UCSD Jacobs School of Engineering University of California San Diego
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Playing at the Edge of A.I.

Meet Blondie24, a 24-year-old UCSD co-ed who learned to play checkers while she was laid up from a skiing accident. She became a popular player on Microsoft's Zone.com, and quickly earned expert-level status as she logged one win after another. When the New York Times reported on her success in July 2000, Blondie24 gained overnight notoriety as one of the first computer programs that literally taught itself how to play checkers better than most humans through the application of evolutionary computation.

Blondie24 is the creation of Jacobs School alumni David Fogel (M.S. '90, Ph.D., '92 engineering sciences) and Kumar Chellapilla, (Ph.D., electrical engineering '02).

"We did this project on our own time, weekend after weekend, with one computer and no funding. Our real impetus was to demonstrate that the evolutionary computation approach, which is a simple concept of capturing Darwin's random variation and selection on a computer, can generate incredible solutions to problems we don't have the answers to already," says Fogel. Blondie24 started out as 30 random neural network models, each of which was programmed to follow the rules of checkers, but was not instructed on strategy or even the object of the game. The models were pitted against each other, and in a survival of the fittest scenario, the 15 that played the best games of checkers survived and were cloned with slight mutations to form the next generation, while the less successful nets were killed off.

"After 10 generations, Kumar and I both played the best nets we had, and we both lost two games in a row. Then we looked at each other and admitted that we stink at checkers," says Fogel. After 800 generations, Fogel began playing the neural nets against stiffer human competition on the Zone.com website. Interestingly, he quickly realized that persona matters, and switched from the handle David1101 (who nobody wanted to play) to Obi_WanTheJedi (who drew interest, but was the target of bad sports) and finally settled on Blondie24, a character that was popular with both men and women. Blondie24 went on to win several competitive tournaments.

The evolutionary computation ideas behind Blondie24 have been the driving inspiration for Fogel's work since his days as a UCSD graduate student. He has written more than 200 scientific articles and six books on the subject, and received the 2004 IEEE Kiyo Tomiyasu Award for his contributions to the field. Computational intelligence is also the core of Fogel's family business, Natural Selection, Inc., which has developed programs to speed the drug discovery process, optimize scheduling for corporations such as Levi Strauss and Chevron, and even train military personnel in war game scenarios.

"A.I. work has primarily been pursued through universities and national laboratories, but it has a very broad commercial potential to help solve any problem where a solution can be optimized and a process can be improved," says Fogel.

He cites work his company did in collaboration with Pfizer Inc.'s La Jolla Laboratories (formerly Agouron Pharmaceuticals, Inc.). Pfizer seeks to identify molecules that bind, or "dock" to, the active site of a target protein. Finding potential drug candidates is difficult because there are millions of molecules to choose from, and each molecule can take on diverse conformations. It is impossible to computationally enumerate all of the possible solutions. Fogel worked with Pfizer to develop an evolutionary algorithm to optimize the conformation for each tested molecule within the binding site of the target protein, through an iterative process of random variation and selection. The program allows Pfizer to quickly screen through candidate molecules and focus on the most promising leads for further research.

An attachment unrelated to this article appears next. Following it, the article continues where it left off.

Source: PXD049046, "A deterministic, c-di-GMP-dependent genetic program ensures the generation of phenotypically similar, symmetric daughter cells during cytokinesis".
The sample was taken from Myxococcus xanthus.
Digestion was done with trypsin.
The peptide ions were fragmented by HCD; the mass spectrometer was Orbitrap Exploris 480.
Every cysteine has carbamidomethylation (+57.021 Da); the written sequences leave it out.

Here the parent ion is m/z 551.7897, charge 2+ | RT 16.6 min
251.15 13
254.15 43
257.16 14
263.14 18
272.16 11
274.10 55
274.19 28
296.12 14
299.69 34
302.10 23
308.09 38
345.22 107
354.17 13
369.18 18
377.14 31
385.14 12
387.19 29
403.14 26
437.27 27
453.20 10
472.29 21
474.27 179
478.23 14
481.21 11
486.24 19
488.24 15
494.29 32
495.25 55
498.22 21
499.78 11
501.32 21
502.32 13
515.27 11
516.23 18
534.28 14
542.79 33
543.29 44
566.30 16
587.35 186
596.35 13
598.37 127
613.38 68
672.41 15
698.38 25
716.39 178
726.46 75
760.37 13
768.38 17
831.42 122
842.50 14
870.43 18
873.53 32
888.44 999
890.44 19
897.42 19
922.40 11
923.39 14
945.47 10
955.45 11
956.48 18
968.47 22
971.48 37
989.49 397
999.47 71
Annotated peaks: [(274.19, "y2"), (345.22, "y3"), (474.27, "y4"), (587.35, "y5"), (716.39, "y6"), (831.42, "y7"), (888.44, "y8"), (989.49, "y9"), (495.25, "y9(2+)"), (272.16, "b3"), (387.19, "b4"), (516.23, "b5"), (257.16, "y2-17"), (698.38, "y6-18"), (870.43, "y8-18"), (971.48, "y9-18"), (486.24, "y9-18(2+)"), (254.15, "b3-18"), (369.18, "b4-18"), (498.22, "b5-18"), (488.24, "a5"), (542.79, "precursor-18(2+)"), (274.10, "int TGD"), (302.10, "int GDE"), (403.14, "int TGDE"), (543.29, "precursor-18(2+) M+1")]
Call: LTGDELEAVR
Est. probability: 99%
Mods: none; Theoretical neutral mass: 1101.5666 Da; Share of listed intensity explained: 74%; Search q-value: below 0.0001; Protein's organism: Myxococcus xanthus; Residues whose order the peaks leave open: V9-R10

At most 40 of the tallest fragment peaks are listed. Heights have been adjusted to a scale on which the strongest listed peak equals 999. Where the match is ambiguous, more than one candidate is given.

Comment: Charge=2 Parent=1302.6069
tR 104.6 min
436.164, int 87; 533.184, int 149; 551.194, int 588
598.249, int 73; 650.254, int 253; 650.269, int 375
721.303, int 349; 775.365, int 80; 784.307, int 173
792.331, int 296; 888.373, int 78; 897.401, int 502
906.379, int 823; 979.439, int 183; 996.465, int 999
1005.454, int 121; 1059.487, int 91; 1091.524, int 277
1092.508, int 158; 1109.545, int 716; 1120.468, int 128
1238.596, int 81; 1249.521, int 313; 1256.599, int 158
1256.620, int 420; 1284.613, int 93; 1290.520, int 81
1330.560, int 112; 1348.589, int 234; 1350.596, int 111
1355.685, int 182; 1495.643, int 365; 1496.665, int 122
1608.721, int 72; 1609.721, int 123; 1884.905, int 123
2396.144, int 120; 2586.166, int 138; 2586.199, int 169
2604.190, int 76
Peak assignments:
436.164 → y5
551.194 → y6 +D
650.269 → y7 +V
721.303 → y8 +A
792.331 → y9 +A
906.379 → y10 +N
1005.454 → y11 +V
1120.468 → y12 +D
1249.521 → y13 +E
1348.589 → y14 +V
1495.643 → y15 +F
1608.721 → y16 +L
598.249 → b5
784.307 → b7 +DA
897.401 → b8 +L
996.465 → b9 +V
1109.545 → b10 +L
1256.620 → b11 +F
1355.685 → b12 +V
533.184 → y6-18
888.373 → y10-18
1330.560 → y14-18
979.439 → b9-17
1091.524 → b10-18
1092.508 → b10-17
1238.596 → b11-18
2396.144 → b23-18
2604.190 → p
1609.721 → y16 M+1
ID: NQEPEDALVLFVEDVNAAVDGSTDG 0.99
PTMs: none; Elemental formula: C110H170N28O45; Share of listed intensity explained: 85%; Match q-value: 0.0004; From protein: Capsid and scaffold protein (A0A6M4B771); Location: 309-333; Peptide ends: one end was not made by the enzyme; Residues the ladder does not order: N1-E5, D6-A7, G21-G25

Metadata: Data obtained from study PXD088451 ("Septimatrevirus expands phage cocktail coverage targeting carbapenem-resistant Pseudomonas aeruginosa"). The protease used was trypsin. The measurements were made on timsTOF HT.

"The screening program we developed has become part and parcel of Pfizer's drug discovery tools," says Fogel.

Today Natural Selection, Inc. is a fairly small firm with 14 employees and $2 million in annual revenues. Fogel says the company's future business model will revolve around spin-off software products for financial forecasting, bioinformatics, and homeland security.

As for Blondie24, she's retired from competitive checkers play and has moved on to chess. Fogel chronicles her exploits in his book "Blondie24: Playing at the Edge of AI" (2002, Morgan Kaufmann Publishers). It was the publicity raised by Blondie24 that brought Fogel to the attention of video game veterans Doug Johnson and Tom Lang, formerly with Quadra Interactive. Johnson and Lang had been searching for technology to create games with intelligent, life-like beings that could act and learn on their own.

"Doug found me through his research on the Web. It turns out that I was just two blocks up the road from where he lives in La Jolla," says Fogel.

In 1999, the three teamed up to start Digenetics, Inc. as a sister company to Natural Selection. Digenetics has two games on the market, Chess with an Attitude and Checkers with an Attitude, both of which feature computer personas who look, act, and play like real people. For those who don't like the idea of being beaten mercilessly by a cheeky 14-year-old, there are several levels of play from novice to senior master. For now, the games are only available on the Digenetics website www.digenetics.com and in other limited venues. Fogel says Natural Selection has already received support from the National Science Foundation's Small Business Innovation Research (SBIR) program to create a third-party software developer's kit to support creating evolutionary characters. So video game enthusiasts can watch for Fogel's technology to be incorporated into a variety of games in the future.